January 1, 2020
The measure, signed Monday, will help deal with the more than 100,000 rape kits across the country that remain untested. Advocates say that, without proper federal funding, they might never be tested.
The Debbie Smith Reauthorization Act of 2019, named after a victim of rape in 1989 where the evidence wasn't tested until 1994, also funds DNA training and education programs, as well as the Sexual Assault Forensic Exam Grant Program. "We know that DNA is much more likely than fingerprints to result in the identification of a criminal," White House press secretary Stephanie Grisham said in a statement, "yet thousands of rape kits currently sit untested in labs and on police storage shelves across the Nation."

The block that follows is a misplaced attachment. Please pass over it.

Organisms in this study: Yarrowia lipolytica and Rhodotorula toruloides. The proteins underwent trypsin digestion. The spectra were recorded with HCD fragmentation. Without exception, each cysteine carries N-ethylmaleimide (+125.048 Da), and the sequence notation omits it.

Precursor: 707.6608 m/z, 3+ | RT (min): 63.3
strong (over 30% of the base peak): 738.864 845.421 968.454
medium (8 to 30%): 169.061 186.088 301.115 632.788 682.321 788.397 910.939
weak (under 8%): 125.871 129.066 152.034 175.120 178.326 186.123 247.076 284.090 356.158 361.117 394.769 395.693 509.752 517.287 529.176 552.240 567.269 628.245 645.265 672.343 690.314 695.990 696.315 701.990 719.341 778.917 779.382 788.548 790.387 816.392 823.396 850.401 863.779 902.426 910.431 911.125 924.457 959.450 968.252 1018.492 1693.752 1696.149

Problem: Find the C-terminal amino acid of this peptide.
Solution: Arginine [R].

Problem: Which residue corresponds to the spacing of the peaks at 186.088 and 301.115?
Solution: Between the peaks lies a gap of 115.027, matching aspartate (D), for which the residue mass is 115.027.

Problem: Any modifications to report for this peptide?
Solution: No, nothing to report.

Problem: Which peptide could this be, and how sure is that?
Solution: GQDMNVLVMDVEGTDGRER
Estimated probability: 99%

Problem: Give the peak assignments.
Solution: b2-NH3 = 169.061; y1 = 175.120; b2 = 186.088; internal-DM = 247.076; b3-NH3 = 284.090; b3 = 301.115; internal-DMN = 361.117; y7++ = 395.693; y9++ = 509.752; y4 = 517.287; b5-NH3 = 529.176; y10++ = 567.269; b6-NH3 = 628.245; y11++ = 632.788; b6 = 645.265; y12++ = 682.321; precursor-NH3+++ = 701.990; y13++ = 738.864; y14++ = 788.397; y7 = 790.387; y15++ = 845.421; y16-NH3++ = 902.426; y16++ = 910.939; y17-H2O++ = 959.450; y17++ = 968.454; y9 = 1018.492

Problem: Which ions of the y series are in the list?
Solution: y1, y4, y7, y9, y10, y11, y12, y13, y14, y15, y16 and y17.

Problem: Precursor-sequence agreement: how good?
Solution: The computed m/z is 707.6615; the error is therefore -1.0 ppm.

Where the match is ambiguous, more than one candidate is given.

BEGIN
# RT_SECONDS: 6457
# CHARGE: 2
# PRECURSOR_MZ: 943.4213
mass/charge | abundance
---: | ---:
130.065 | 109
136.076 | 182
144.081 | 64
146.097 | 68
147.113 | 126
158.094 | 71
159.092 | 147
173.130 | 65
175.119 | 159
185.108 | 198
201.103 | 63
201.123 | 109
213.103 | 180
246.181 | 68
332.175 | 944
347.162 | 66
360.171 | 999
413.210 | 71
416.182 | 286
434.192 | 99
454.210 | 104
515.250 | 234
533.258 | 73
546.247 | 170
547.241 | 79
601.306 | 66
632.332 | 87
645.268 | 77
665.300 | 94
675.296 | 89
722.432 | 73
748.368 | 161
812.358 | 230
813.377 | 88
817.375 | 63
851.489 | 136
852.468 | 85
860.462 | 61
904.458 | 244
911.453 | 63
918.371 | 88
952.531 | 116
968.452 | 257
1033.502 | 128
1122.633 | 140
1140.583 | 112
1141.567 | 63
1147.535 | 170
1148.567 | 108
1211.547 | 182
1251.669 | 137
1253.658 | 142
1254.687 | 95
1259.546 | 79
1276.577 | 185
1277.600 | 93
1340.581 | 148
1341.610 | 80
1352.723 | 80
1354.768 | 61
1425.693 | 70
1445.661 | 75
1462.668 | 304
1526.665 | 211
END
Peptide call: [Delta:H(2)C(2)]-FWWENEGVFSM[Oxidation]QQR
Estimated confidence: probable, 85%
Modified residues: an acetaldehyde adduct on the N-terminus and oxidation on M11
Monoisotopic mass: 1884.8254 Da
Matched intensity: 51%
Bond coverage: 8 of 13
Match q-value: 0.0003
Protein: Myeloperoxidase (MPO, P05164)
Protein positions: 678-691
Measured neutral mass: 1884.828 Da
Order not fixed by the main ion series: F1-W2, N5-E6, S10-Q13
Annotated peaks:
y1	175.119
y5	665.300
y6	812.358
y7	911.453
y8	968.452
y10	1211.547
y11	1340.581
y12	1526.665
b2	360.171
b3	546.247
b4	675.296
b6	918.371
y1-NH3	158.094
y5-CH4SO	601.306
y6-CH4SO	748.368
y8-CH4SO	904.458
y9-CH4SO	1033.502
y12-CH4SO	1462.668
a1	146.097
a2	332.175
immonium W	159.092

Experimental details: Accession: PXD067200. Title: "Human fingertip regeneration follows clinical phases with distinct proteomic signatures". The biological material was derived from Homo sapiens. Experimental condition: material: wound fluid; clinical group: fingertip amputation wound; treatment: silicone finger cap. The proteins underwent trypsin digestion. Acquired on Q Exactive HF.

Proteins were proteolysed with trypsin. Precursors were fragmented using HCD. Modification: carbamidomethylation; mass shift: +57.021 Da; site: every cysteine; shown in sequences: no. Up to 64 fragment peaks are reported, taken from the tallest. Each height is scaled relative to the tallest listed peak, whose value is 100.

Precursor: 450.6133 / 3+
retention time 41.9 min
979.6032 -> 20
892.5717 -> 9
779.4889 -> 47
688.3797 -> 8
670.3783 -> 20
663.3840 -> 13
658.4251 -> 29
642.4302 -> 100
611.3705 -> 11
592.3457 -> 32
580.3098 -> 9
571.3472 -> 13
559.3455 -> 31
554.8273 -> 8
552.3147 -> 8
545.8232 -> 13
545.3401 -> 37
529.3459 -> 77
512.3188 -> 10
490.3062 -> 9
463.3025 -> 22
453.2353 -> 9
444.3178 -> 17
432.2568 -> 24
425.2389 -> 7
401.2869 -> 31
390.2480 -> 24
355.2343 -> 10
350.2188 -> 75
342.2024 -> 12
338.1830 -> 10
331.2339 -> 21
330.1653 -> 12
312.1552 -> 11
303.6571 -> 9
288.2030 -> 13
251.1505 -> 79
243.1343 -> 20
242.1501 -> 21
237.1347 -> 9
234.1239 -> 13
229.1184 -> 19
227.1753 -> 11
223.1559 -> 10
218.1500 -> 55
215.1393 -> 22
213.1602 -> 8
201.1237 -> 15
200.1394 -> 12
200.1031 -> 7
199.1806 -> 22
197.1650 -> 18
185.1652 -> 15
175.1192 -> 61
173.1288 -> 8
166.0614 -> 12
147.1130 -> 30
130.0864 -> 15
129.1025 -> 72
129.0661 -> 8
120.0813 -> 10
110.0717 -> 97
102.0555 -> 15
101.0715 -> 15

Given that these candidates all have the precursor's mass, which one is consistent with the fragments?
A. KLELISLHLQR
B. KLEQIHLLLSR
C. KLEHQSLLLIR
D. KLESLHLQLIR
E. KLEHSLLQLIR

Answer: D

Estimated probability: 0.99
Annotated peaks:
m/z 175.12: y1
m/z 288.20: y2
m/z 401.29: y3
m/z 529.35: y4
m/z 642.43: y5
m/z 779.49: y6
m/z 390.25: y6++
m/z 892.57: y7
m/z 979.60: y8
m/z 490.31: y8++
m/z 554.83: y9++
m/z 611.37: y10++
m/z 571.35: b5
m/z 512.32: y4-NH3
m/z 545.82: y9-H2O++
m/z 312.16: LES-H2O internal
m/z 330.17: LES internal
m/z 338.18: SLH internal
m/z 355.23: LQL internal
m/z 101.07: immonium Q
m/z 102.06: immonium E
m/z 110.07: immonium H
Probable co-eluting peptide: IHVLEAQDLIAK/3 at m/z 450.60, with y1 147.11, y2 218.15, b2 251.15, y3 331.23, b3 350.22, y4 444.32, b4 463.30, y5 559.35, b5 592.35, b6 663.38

It's important to test rape kits as soon as possible since statutes of limitations bar prosecution of perpetrators in certain states.
Since 2004, the Debbie Smith Act has had considerable success. According to advocates, almost 200,000 sexual offenders have been identified, and over 40% of all DNA matches since 2005 were because of resources that became available because of grant money.
The measure has had a history of being reauthorized with bipartisan support but this time was caught up in a dispute over reauthorization of the Violence Against Women Act.
According to Grisham, each year $151 million will be allocated for the Debbie Smith DNA Backlog Grant Program, "$12.5 million for DNA training and education programs; and $30 million for the Sexual Assault Forensic Exam Grant Program."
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